Most of you likely know about the CCP's player council known as the CSM (Council of Stellar Management). Given the opinions that many of the blogs I read have of the CSM, finding out the S stood for Stellar made me chuckle a bit. Regardless, this is the most famous example of the voice of players having an impact on the game that they play. There are plenty who would love to say that devs mainly listen to people complaining on the forums after their favorite class was nerfed, but outside of the WoW forums most MMORPG's have very passionate, vocal and well-meaning players who post on their forums. The City of Heroes forums come to mind, as the devs even invite players to PM them on the forums with concerns, issues and questions.
Our question then is quickly answers: Being able to voice your opinion about things that devs control (game balance, feature suggestions, Moose mounts), have your "hosts" listen to them and have them actually address those concerns is clearly a game company treating you like a guest rather than a customer. Obviously the forums are a good place for this, as the most verbose and vocal of your customers will tend to congregate there. Or create their own blogs, which is pretty much the same thing with a dash of narcissism.
Is that even a good idea though? As Stabs could tell you, letting the wrong people into something like a Council can cast suspicions and doubt on every decision your company makes. But being so choosy about who is let on will make it appear as though you are only letting those who sympathize with you onto the Council. Having no council at all, yet expressly saying that you are listening is working great for Blizzard, as no one could tell if they were paying attention to their players until they started dropping subs like they're hot. You can see how this quickly becomes a PR nightmare. Yet, not listening to your playerbase will give you a situation like the NGE, so opting out is a huge mistake.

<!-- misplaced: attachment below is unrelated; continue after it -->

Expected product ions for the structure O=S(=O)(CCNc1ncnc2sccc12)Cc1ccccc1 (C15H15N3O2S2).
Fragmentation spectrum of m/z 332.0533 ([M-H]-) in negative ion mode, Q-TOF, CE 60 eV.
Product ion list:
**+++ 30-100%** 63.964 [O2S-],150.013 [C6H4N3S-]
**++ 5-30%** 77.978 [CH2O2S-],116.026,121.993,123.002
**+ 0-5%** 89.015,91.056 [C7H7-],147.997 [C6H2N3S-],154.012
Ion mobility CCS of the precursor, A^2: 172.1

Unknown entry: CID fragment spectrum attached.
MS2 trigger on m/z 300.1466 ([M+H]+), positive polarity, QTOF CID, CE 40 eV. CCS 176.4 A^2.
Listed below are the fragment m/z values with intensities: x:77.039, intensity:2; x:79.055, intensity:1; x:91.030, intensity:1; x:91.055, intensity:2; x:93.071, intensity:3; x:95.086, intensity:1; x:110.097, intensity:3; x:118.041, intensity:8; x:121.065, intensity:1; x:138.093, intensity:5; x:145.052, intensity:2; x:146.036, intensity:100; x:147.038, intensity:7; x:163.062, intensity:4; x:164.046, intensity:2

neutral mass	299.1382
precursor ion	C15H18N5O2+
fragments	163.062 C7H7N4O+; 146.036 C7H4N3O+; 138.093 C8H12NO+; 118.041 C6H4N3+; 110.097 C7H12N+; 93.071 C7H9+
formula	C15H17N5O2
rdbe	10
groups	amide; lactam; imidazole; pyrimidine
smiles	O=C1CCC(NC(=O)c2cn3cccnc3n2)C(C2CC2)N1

A customer is in some ways more than just a guest. A guest in your home is someone you enjoy having around, to laugh and have a good time with while you serve them dinner or host a World Cup party or what have you. A customer doesn't need to be any of those things, and yet you need them more simply because alienating them will bankrupt you. Like the guy who decides to tell you all about this neat thing that happened when he was drunk. He pays you to be there, and you need to tolerate him. Not only that, you have to act like you appreciate his presence within the system. Until he breaks a rule, of course, but the point is made. If that guy is a good portion of your playerbase, you need to work with him and not against him.
Players don't always know what they want, and what they want might not even be best for the game. As flawed as the system may seem, Blizzard's policy seems to win out. You can do your best to assure the customer that they are being listened to, and then take the action that needs to be taken. Their implementation could use a little work, such as when they made the leveling in WoW a joke, but the policy is solid. Ultimately the best voice a customer has is his or her dollar, which can be taken elsewhere.